ROCKHAPPENZ.com homepage

Spelling Mistakes

ROCKONZ Rock Hall Of Fame
First Name· Last Name· Groups· Venues· Events· Entities· Submit· e-Mail· Links· About

     

 
 

Spelling Mistakes - at Mainstreet, Auckland
Warwick Fowler (Guitar), Nick Hanson (Lead Vocals), Julian Hanson (Drums/Backing Vocals) and Nigel Russell (Bass/Backing Vocals) - relacing Keith Bacon

Warwick Fowler was a first year student at The University of Auckland and a fiendish distortion-seeking guitarist who was already well acquainted with his preferred genre when he noticed an ad in early 1978 from the soon-to-be John Atrocity (Jenkins), who was looking to form a punk group.  Fowler, who adopted the punk moniker Warwick Hitler, had seen a shambolic early Suburban Reptiles show at Auckland University's Maidment Theatre and was unimpressed, but down at inner-city punk dive Zwines, he saw and heard a punk rock sound that was much more to his liking.

 
   

 

Looking to give punk one last try, Hitler came across the two Hanson brothers Nick and Julian one night in March 1979 at The Windsor Castle, an Auckland pub venue,  The singing, drumming Hansons were just what he needed, and they were available.  Their group, Zwines regulars Get Smart, had disbanded and with Keith Bacon on bass they became The Spelling Mistakes.  Two months in Keith Bacon jumped ship to form The Secret Agents, leaving behind his signature punk tune Ergophobia, and his replacement was Nigel Russell, a Selwyn College mate of Nick Hanson's and older brother of Harry Ratbag (of Herco Pilots).  Despite being spotty, stuttering and coming from Remuera, Nigel was a fine bass player and a good singer.  The Spelling Mistakes played on where they could, and their first shows were at the city's punk heart at Zwines in mid-May, prior to a residency at HQ Rock Cafe in Upper Queen Street for a week.  The Spelling Mistakes were no strangers to conflict and controversy, and the sight of Warwick Hitler steaming through a seedy Auckland punk dive in a Nazi uniform could turn a punter pale, especially if they'd incurred his wrath - and his own band members weren't immune.  With originals piling up, The Spelling Mistakes booked their first recording session at Mascot Studios with engineer Steve Crane for December 2, 1979.  Four songs were recorded - Fowler contributed the Detroit punk-inspired Stingy and Hate Me, Hate Me.  Julian Hanson contributed the swinging geekish lament No Contact and the Nigel Russell-sung I Want You.

 
   
 

In March 1980, The Spelling Mistakes entered Mandrill Studios with 1ZM DJ Bryan Staff to record a track for a split single with The Whizz Kids on his label Ripper Records.   The result, Reena's Piss Flaps, was a blunt ode to female anatomy from the wry pen of Warwick Hitler.  When Reena was finally released in August 1980, the New Zealand Broadcasting Corporation banned it and talkback station Radio Pacific played it as a civil liberties issue.  In early April The Spelling Mistakes entered Rock Quest 80, organised by Larry Young, and held over Easter weekend at The Windsor Castle. They won first prize.  It was a single financed and released by Propeller Records, a new Auckland indie label run by Simon Grigg, former manager of Suburban Reptiles.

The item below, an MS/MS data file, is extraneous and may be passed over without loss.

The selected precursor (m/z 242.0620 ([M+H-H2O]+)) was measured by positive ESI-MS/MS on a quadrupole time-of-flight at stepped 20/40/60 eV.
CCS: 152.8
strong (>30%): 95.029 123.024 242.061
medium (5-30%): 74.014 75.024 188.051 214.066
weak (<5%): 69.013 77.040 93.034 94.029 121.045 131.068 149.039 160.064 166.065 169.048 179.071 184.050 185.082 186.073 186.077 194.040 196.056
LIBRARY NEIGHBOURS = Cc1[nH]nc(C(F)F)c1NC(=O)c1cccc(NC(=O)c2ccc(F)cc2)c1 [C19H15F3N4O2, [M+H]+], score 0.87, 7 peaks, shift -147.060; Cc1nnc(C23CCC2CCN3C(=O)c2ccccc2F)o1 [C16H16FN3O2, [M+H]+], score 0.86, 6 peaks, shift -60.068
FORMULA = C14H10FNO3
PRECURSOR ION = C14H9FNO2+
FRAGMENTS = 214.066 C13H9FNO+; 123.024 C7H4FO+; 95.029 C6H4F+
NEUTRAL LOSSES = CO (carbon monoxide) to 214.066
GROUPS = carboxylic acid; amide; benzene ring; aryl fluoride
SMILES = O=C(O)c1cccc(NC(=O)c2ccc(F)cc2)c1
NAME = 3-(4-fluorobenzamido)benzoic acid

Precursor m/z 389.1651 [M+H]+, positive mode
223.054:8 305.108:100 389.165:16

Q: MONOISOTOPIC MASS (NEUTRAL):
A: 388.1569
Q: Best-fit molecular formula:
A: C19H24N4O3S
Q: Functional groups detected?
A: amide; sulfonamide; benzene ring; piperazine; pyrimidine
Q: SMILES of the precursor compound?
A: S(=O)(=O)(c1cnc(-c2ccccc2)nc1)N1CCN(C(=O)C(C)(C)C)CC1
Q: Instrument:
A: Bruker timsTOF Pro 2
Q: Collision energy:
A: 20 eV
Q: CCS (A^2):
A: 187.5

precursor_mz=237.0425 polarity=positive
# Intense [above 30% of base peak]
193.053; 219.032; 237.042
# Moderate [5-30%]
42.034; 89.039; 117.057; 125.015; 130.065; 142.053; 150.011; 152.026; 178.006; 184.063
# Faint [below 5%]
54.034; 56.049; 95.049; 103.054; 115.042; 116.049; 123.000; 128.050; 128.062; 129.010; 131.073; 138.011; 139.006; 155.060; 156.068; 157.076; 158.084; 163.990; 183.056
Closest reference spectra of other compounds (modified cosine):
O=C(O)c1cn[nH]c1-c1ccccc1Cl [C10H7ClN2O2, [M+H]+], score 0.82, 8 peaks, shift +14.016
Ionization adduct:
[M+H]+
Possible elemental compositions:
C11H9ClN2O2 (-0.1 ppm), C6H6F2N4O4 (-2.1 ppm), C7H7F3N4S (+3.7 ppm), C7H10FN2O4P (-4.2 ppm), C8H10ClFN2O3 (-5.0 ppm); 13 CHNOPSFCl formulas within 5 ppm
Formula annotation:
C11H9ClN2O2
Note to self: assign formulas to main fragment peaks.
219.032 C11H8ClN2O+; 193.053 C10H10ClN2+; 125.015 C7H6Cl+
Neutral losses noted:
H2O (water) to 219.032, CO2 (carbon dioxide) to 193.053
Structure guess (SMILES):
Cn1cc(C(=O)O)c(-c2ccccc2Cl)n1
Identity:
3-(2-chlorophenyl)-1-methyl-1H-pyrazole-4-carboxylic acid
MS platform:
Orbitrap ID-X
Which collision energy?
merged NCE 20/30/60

Come the middle of May and The Spelling Mistakes were on the road for the first time, playing to packed, friendly houses at prime Christchurch venue The DB Gladstone.  They then headed north to Wellington to film a video for Feels So Good and play a three-night stand at The Last Resort Café, supported by Shoes This High.  The New Zealand capital, at the time in a strong post-punk phase, didn't take to them. In Touch's Dave Maclennan found them rather ordinary.  Then it was back in Auckland to play the New Station Hotel, Mainstreet and Squeeze.  In June Feels So Good debuted at No.29 during a five-week run in the national pop chart.  Sunday night TVNZ music video show Radio With Pictures showed the song the following week.  Despite their success and even with an album's worth of strong songs, there was little interest from the recording industry and record companies in New Zealand didn't often risk money on albums by new bands.  A chance to appear on the mainstream hits package Platinum Plus stalled at the last minute.  The bratty quartet played on through June into July at the Gluepot, Windsor Castle, Squeeze, XS Café, Kicks, The New Station Hotel and Mainstreet.  In early September, The Spelling Mistakes appeared briefly with the pop-reggae old school act Coup D'Etat at the Windsor Castle.  They were barred, the owner told Larry Young bluntly.  They'd already been banned from The New Station Hotel, and thus with Auckland's venues closing to them and the boot boy menace showing no signs of abating, The Spelling Mistakes decided to call it quits, and they bowed out at XS Café, the underage venue in Airedale Street, over two nights - October 31 and November 1, 1980 - to a capacity crowd, which broke The Spelling Mistakes' own door record.  They closed with Reena, as always.

 
   
 

Additional Spelling Mistakes information is available from the Audio Culture Website .....

 
 

Use links to supplementary data www.audioculture.co.nz/people/the-spelling-mistakes Use links to supplementary data